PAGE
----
Hurricane Sandy rebuilding effort continues for hardest hit New Yorkers

October 29th marked the two-year anniversary of Hurricane Sandy, which resulted in 182 lives lost, 150,000 homes destroyed, and 17 percent of the city’s land flooded. Sandy caused over $65 billion in damages across the tri-state area, many of which have yet to be repaired.

While some measures have been deployed, other substantial long-term measures are still in development or are awaiting implementation. These include flood protection in Red Hook and dunes and other coastal protections in Breezy Point, among others. Much of the devastation from Sandy occurred in low-income neighborhoods,and some have not fully recovered.

McSilverType3The chaos of the aftermath of Hurricane Sandy, and the slow rebuilding of affected neighborhoods, points to the wealth inequality inherent in New York City’s housing landscape. The economic division in New York City is starker than it has ever been. With 21 percent of city residents living in poverty and the median annual household income decreasing by $821 from 2010 levels, those living in poverty are still experiencing worsened conditions following the recession. At the same time, the median annual income for the highest fifth of earners has risen $1,919 to $223,285.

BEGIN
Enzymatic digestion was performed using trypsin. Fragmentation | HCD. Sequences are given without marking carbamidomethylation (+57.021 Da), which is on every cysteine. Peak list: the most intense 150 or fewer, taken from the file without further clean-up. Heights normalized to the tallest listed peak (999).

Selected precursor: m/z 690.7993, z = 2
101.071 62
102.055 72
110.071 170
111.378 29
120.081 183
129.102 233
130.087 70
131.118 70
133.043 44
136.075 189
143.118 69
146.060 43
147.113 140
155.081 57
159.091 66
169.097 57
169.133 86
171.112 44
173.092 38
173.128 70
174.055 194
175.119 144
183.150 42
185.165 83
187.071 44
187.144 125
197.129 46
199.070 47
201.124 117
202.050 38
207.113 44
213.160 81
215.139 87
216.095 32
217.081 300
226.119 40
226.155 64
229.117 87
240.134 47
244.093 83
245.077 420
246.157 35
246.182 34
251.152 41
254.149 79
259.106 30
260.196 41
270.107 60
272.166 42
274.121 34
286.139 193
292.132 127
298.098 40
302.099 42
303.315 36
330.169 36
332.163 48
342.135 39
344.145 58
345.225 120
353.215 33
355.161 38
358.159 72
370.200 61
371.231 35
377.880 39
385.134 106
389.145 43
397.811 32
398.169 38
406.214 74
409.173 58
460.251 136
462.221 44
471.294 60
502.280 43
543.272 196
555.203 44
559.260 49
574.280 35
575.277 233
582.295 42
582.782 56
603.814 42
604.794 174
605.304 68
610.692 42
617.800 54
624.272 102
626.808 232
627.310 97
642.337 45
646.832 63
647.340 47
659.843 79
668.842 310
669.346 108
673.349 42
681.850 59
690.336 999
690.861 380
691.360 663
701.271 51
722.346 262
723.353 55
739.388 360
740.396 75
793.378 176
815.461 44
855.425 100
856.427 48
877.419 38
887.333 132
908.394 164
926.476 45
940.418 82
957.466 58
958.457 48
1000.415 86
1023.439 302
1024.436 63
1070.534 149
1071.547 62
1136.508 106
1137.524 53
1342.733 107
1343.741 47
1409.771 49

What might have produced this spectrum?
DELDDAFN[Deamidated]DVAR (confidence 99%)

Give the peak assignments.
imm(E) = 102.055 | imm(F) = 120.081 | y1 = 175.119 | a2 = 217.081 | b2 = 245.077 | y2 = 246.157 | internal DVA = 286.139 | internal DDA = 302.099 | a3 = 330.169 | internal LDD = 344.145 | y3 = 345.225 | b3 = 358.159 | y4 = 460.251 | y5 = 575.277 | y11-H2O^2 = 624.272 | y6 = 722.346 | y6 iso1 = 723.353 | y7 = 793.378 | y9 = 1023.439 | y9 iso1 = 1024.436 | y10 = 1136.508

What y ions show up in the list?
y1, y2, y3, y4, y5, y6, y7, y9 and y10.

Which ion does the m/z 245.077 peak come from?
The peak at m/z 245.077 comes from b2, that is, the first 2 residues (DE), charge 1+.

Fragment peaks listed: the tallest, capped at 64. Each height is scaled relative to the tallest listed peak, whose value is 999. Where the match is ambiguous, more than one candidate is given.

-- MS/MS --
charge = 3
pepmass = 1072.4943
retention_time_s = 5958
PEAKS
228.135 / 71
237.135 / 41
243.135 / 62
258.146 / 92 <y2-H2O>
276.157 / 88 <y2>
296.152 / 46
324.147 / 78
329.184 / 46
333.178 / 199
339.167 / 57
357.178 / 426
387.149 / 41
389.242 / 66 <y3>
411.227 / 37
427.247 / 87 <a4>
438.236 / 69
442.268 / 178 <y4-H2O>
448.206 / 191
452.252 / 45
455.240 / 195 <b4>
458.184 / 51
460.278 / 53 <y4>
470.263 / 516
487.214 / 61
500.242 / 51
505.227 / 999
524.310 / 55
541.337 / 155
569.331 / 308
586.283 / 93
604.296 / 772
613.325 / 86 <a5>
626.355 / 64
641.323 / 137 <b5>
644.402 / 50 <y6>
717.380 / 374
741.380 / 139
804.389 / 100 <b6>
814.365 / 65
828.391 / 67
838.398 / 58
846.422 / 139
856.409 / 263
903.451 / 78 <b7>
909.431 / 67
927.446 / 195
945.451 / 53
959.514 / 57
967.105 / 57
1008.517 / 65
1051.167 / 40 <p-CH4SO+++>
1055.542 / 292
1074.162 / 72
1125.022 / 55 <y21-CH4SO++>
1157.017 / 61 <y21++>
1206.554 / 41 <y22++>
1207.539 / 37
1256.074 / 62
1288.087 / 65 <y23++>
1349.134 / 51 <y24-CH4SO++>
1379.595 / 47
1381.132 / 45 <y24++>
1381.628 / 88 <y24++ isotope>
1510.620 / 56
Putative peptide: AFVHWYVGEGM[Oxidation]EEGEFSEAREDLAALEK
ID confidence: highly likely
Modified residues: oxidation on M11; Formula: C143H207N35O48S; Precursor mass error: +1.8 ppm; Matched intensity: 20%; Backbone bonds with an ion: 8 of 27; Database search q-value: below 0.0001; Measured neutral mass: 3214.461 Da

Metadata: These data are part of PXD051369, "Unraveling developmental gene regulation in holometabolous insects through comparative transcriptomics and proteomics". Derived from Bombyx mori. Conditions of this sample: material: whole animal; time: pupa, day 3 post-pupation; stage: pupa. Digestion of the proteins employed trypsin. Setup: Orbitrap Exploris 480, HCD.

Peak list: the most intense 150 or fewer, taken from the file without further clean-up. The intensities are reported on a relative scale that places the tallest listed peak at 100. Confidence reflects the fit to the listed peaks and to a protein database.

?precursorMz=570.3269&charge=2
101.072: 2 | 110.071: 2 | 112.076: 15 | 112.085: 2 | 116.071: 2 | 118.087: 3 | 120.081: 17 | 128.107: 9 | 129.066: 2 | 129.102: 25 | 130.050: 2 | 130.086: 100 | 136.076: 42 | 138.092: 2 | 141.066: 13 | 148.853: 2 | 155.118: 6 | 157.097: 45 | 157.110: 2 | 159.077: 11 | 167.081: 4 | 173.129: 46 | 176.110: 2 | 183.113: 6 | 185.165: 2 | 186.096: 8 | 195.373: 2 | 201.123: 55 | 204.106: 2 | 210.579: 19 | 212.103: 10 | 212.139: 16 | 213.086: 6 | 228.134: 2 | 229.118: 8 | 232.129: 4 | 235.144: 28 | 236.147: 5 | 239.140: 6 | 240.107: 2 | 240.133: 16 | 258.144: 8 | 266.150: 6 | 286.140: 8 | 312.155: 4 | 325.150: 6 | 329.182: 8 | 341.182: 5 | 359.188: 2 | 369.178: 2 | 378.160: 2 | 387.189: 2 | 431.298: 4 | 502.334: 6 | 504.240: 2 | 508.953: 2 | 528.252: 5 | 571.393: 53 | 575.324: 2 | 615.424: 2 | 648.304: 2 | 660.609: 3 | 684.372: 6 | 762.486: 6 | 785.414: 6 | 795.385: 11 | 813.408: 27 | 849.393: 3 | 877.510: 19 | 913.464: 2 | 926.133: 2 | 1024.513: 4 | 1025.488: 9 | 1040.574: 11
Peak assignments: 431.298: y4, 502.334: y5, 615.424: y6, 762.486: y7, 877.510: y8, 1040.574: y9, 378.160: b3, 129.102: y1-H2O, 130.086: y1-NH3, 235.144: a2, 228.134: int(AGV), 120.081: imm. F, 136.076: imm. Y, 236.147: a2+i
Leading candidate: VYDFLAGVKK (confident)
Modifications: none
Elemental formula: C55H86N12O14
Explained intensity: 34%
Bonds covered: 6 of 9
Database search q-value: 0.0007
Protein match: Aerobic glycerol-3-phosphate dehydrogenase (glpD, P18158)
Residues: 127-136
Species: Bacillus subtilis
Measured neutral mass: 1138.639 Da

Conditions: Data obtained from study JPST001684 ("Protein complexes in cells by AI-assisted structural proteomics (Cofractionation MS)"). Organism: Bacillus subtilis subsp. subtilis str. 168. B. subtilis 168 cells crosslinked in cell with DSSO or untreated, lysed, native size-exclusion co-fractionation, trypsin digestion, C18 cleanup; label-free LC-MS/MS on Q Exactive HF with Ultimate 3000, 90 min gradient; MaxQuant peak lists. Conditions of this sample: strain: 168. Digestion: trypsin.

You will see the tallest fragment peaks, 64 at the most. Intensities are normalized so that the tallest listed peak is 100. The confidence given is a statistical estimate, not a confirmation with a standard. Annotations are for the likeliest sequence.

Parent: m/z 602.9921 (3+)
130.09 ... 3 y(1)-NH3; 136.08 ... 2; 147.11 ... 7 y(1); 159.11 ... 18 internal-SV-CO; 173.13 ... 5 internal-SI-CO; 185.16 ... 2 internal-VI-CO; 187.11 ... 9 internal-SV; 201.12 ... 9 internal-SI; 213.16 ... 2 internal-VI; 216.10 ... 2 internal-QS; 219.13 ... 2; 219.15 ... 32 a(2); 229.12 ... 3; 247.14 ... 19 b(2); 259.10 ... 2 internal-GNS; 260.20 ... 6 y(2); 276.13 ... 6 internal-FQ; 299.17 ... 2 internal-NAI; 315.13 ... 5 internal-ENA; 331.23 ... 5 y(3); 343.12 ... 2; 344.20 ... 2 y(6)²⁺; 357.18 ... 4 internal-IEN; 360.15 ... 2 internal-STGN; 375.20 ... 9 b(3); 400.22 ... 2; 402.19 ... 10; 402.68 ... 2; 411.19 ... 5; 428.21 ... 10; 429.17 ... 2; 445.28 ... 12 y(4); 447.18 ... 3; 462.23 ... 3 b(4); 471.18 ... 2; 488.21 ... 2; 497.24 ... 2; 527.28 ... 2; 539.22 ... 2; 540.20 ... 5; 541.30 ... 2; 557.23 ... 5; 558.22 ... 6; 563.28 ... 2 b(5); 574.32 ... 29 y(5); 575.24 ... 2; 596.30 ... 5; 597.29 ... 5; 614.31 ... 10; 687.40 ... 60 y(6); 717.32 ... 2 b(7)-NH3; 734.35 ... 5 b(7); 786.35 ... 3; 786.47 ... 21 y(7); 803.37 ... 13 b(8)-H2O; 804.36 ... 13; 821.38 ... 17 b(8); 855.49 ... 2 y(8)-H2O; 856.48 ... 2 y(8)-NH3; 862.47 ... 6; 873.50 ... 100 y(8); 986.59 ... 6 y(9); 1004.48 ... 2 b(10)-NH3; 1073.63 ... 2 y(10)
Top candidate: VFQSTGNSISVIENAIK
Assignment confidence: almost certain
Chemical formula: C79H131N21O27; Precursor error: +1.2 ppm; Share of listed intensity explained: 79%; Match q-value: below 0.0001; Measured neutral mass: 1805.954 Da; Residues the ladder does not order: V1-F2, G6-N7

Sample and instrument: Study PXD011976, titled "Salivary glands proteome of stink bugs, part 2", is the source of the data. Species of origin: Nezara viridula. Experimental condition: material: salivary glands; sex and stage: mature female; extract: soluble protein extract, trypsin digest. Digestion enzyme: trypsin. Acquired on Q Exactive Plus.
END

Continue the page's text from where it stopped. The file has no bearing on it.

Direct Service Implications

For individuals whose homes were damaged by Hurricane Sandy, New York City’s Build It Back program provides options for rebuilding and repairs. Eligibility requirements can be found here. This program has aided many New Yorkers: as of October 27, 2014, 757 construction projects have started, 158 homes have been fully repaired, and 1,020 reimbursement checks have been delivered. Additionally, Project HOPE offers individual and group counseling, public education, and assessments and referrals for those who experienced trauma resulting from Hurricane Sandy. Their 24/7 crisis hotline, 1-800-LIFENET, offers free and confidential mental health and substance abuse information.

The Department of Consumer Affairs also created a list of resources ranging from replacing missing documents to mental health services and assistance with food and transportation for affected New Yorkers.


Courtesy of McSilver Institute of Poverty Policy and Research who has kindly given SJS permission to syndicate this piece.

Disclaimer: The views and opinions expressed in the Policy News Briefs are not necessarily the views of the McSilver Institute for Poverty Policy and Research or NYU’s Silver School of Social Work. If you have comments or suggestions about this service, contact us at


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